Alameda City USD | BP 5030 Students
The purpose of this policy is to foster wellness in the district according to the Eight Components of a Coordinated School Health Program set forth by the California Department of Education in the California Health Framework. The district recognizes the link between student health and learning and desires to provide a high-quality system promoting:
1. Comprehensive Health Education
2. Physical Education, Physical Activity and Athletics
3. Health Services
4. Nutrition Services
5. Mental Health and Social Services
6. Healthy School Environment
7. Health Promotion for Staff
8. Family, School and Community Partnership
This policy serves as an organizational tool where Board policies and administrative regulations related to the Wellness Components are listed here for reference and ease of finding needed policy and regulation information.
Comprehensive Health Education
The Board of Education intends for health education to be part of a comprehensive district program to promote the health and well-being of students and staff. As part of this program, the Board is committed to providing for physical education, health services, nutrition services, psychological and counseling services, a safe and healthy school environment, and involvement of parents/guardians and community members.
Health education in the district should enable students to:
1. Analyze the influence of culture, media, technology, and other factors on their decisions related to nutrition and physical activity lifestyle choices.
2. Understand and demonstrate how to play a positive, active role in promoting the nutrition-related health of their families, peers and the community through advocacy and interpersonal communication skills for healthy food and beverage choice.
3. Identify information, products and services that may be helpful or harmful to their health, and demonstrate the ability to access valid nutrition information and health.
The Board believes that health education in all curricular areas should foster coordination with nutrition services, which includes the knowledge, skills and behaviors that students will need in order to lead healthy, productive lives. Besides understanding the process of growth and development, students should know how to obtain and use health-related information, products and services. They should learn to accept personal responsibility for their own lifelong health and to respect and promote the health of others.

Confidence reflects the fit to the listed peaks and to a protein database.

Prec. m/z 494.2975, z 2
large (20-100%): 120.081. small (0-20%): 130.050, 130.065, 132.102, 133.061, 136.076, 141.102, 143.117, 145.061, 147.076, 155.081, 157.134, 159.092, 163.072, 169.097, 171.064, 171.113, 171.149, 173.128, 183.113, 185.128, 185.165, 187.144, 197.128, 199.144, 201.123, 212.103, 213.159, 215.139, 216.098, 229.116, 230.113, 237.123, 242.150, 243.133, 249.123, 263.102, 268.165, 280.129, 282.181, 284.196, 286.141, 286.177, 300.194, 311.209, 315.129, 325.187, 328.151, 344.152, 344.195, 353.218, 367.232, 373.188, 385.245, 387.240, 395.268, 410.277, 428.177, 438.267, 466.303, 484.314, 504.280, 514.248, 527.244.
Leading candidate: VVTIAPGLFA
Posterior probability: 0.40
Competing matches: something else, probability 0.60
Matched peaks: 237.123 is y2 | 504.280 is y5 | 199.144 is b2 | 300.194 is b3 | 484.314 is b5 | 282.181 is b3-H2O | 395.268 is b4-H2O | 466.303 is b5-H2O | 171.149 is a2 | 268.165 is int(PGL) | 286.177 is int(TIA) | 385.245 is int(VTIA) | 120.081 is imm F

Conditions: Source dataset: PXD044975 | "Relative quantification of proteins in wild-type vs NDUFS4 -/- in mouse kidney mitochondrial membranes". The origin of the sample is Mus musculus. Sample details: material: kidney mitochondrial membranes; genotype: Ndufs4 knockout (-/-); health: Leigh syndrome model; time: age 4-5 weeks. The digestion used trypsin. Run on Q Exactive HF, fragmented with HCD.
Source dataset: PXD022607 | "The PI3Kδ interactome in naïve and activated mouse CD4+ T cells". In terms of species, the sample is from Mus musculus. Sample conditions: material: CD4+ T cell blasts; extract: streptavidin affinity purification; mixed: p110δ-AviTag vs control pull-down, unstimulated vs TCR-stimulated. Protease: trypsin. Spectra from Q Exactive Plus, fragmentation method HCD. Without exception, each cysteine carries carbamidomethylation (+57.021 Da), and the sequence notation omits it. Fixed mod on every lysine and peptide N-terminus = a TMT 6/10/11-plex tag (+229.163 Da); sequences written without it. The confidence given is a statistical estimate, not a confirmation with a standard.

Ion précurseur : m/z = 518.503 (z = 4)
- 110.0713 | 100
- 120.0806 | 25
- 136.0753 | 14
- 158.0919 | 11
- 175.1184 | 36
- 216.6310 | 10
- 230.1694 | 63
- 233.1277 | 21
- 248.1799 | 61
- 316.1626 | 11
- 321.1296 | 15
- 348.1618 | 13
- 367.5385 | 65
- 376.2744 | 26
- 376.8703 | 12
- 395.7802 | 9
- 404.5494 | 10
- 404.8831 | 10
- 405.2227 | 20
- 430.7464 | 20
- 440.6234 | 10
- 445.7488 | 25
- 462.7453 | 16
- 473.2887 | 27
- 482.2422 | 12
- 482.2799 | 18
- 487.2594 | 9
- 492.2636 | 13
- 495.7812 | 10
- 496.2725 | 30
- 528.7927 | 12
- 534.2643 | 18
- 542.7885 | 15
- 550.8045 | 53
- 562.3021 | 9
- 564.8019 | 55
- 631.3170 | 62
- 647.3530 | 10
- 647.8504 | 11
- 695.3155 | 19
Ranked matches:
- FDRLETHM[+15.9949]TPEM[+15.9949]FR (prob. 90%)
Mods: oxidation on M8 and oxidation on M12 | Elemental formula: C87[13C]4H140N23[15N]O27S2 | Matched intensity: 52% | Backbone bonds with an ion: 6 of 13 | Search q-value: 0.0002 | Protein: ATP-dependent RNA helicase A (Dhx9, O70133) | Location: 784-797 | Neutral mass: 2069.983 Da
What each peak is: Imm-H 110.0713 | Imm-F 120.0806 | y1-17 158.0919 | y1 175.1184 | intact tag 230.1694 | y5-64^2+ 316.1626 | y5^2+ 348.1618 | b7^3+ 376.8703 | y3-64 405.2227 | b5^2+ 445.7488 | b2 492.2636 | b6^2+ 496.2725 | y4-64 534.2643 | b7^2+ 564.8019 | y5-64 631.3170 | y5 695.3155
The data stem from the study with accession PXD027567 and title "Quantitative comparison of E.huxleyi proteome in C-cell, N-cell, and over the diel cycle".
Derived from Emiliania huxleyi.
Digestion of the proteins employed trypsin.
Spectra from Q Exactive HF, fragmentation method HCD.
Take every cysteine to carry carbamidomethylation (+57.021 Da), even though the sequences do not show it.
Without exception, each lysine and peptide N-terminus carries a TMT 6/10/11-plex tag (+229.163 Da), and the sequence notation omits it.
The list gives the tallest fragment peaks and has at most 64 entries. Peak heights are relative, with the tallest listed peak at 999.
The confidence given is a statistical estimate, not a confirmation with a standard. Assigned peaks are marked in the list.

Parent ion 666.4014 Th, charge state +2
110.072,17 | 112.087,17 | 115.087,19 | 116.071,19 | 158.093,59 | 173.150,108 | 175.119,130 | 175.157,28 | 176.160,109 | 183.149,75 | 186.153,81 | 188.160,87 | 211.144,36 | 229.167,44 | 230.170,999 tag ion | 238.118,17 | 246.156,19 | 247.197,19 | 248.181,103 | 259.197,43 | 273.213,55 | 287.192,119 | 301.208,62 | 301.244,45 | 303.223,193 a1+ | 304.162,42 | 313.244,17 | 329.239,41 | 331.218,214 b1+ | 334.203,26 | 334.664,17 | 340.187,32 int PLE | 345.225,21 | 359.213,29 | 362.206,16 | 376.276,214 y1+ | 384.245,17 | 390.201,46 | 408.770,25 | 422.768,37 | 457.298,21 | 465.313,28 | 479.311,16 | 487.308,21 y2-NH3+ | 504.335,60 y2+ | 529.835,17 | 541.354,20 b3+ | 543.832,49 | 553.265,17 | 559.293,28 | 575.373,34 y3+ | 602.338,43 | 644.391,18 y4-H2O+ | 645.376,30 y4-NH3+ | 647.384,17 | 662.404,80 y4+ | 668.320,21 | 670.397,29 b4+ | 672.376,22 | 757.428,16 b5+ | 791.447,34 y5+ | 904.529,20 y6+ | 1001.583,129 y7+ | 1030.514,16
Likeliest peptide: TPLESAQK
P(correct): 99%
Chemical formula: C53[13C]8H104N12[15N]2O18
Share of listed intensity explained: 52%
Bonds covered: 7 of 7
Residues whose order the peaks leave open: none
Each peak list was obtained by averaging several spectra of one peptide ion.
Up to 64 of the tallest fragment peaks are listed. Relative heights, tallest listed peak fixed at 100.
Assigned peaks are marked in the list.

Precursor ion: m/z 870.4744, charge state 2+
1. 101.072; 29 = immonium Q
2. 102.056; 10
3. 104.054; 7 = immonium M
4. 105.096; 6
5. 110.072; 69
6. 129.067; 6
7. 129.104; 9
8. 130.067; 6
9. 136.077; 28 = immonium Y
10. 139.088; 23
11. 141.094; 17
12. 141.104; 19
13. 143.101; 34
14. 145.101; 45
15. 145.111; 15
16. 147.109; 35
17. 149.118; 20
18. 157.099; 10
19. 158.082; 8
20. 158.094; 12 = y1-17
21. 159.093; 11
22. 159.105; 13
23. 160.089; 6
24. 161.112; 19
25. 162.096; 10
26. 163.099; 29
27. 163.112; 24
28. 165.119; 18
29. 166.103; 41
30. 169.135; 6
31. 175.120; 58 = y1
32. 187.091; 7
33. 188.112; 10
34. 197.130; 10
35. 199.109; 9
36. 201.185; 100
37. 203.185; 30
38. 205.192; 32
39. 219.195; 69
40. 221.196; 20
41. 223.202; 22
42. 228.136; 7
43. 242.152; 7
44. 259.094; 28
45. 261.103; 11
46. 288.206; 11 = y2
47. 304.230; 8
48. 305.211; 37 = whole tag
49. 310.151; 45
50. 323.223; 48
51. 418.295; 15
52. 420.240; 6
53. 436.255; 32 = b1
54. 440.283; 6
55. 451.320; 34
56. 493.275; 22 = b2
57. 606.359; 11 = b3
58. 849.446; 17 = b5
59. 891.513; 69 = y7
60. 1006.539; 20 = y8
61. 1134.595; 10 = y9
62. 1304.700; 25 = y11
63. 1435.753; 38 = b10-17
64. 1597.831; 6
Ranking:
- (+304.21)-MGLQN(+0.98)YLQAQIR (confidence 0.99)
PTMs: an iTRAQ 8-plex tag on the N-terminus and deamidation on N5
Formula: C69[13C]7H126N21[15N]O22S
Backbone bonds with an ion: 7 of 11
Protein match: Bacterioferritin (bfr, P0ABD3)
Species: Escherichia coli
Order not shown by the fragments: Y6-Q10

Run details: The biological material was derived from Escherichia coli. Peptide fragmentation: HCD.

The district's health education program shall include instruction to aid students in making decisions in matters of personal, family and community health, including the following topics: (Education Code 51890)
1. Family health and child development, including the legal and financial aspects and responsibilities of marriage and parenthood.
2. Nutrition, including but not limited to lessons that address the negative effects that obesity has on an individual's long-term health and well-being and ways to promote lifelong healthy eating. Integrate current scientifically accurate nutrition content into classroom instruction in such core subjects as science, math, English language arts and history/social science as well as into the instruction offered in before and after school programs. Nutrition, which may include related topics such as obesity and diabetes prevention.
3. Diseases and disorders, including sexually transmitted diseases, HIV/AIDS and genetic diseases and disorders
4. Personal health, including but not limited to lessons that address the hazardous effects of excessive noise and overexposure to sun, oral health, vision, hearing and exercise, rest and posture. Instruction also shall include injury prevention and safety, which may include but not be limited to prevention of brain and spinal cord injuries, hearing conservation, and avoidance of overexposure to sun.
5. Mental and Emotional health and development.
6. Environmental health and safety.
7. Use and misuse of drugs, including tobacco and alcohol.
8. Consumer and community health, including the use of health care services and products.
The above content areas shall be addressed in a planned, sequential curriculum for students in kindergarten through 12th grade including but not limited to supplementary "Level Reading" that reinforces wellness Lessons.
Exemption from Health Instruction